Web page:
Wednesday, October 31, 2012

Opening Chess Book:How to create an Opening Chess Book?

 
From Wikipedia, the free encyclopedia   
A chess opening book is a book on chess openings. Opening books, which discuss chess openings, are by far the most common type of literature on chess. These describe many major lines, like the Sicilian Defence, Ruy Lopez, and Queen's Gambit,[1] as well many minor variations of the main lines.[2]

reference:
https://sites.google.com/site/chess2u/Opening-Chess-Book

How to create an Opening Chess Book?
Here are some of the best advise that we can found on the net
 
To Create a .ctg Book by Mark Mason
 
 
1. Start with a database of games that you want to use to make your book.

2. Create a new book in Fritz by selecting FILE/NEW/OPENINGS BOOK - call it anything you like.
 
3. Open your new book by selecting FILE/OPEN/OPENINGS BOOK and selecting the new book you created earlier.
 
4. Now import the games from your database by selecting EDIT/OPENINGS BOOK/IMPORT GAMES and navigating to your database.
 
5. There is a dialogue box which you need to tick against. "Games" is the number of games you want to import. Default is all games are selected so leave this. "Length" is how deep the lines will be in the book. Choosing "ECO-relative" plus a number will make the main line variations longer than the oddball side variations. If you pick "Absolute length" and a number, it will make all the variations the length you chose, regardless of whether the variation is a main line or side line - so book will be deeper. "Include variations" is important if some of the games from your database contain commentary in the form of sub-variations, but can be left un-ticked
 
.6. When you're finished with these settings, click "OK". You'll see a progress bar appear, keeping you posted as to how close Fritz has come to completing the, you'll see a menu of moves where the empty book had been and a small window saying "x new positions" (this tells you how many positions total are in the new tree). Click OK, and you're finished.To manually edit the bookif you have the little booklet that came with Fritz 9 then in sections 5.6 and all of section 11 give details. Also there is a manual on the Fritz 9 DVD . Pages 49 to 54 give some instructions to have a look at. Meanwhile here is a brief pointer:Go into Fritz and do File/Open/Openings Book and select the book you want to edit. Then select the Openings Book tab on right hand side of screen. Basically you can eithera) add a new move to the book, To do this right click somewhere in that book area (not on a move just in empty space) and tick Allow Move Adding. then when you play back through a game and want to add new line, just make the move on the actual board and then select new main line from the options. This will then have added the move to the book.b) change the 'weighting' of an existing move making it more/less likely to be chosen. This is shown in the Prob / % column. To change it right click on the actual move itself and do change weight. The value is from -125 (very unlikely to be picked) to +125 (very likely to be picked). You can change these manually to any value. Actually this is what the automatic book learning does based on whether games are won or lost - but this is how you do it manually.c) or mark moves either red (means they won't be played ever) or green (mean they will be picked, with a probablility given by the % column). To make a move red right click on it and select Don't play in tournamentTo make a move green right click on it and select Main Move. You might want to make a move red if you find that at some point in the book line you had a negative evaluation and therefore you can mark that move red so it won't be played again.There is a lot more to it than this but this should give you enough to start creating and editing your book. I hope this helps you.Mark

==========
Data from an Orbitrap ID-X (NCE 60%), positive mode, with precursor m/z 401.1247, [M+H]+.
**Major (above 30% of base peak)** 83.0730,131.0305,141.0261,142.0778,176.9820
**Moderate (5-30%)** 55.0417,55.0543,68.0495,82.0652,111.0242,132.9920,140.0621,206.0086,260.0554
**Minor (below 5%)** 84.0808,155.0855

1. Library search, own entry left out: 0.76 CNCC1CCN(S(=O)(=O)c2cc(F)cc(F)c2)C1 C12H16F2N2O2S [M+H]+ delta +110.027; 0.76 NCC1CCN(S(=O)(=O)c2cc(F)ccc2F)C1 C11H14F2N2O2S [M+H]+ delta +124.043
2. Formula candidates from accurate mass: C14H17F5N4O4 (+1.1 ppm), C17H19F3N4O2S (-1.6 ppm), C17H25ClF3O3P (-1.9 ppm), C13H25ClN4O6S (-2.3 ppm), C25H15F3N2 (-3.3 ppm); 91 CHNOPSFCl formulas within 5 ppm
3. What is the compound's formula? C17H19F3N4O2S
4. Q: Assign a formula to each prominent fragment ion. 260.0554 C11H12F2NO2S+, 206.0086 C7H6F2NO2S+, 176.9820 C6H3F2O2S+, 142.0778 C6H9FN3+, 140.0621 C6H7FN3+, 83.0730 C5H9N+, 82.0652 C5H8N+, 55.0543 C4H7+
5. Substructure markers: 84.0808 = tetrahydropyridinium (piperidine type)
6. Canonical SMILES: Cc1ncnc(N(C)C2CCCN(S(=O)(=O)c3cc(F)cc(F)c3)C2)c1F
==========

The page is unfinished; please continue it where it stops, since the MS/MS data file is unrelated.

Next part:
Here is some stadist for both color
Good Openings for White:
1e4 – this move will win more than other openings, but it will loose more too
1d4 – difficult to get advantage when black plays correctly
1c4 – similar to 1d4
1Nf3 – similar to 1d4

Good Opening for Black after 1e4:
Sicilian
French
Petroff
Ruy Lopez

Good Opening for Black after 1d4:
KingIndian
QueenIndian
Nimzo
QueenGambit
Slav Defence

Bad Openings for Black after e4:
Pirc Defence

Bad Openings for Black after 1d4:
Volga/Benko – I tried with different engines and white was winning most games
After 1e4 c5 2c3:
2...d5 is not good
2...Nf6 is better

By the way 1e4 c5 2c3 is the only variant played by some players on Playchess.com

B66 good for black
D16 good for white
E04 good for white and black
 
 
 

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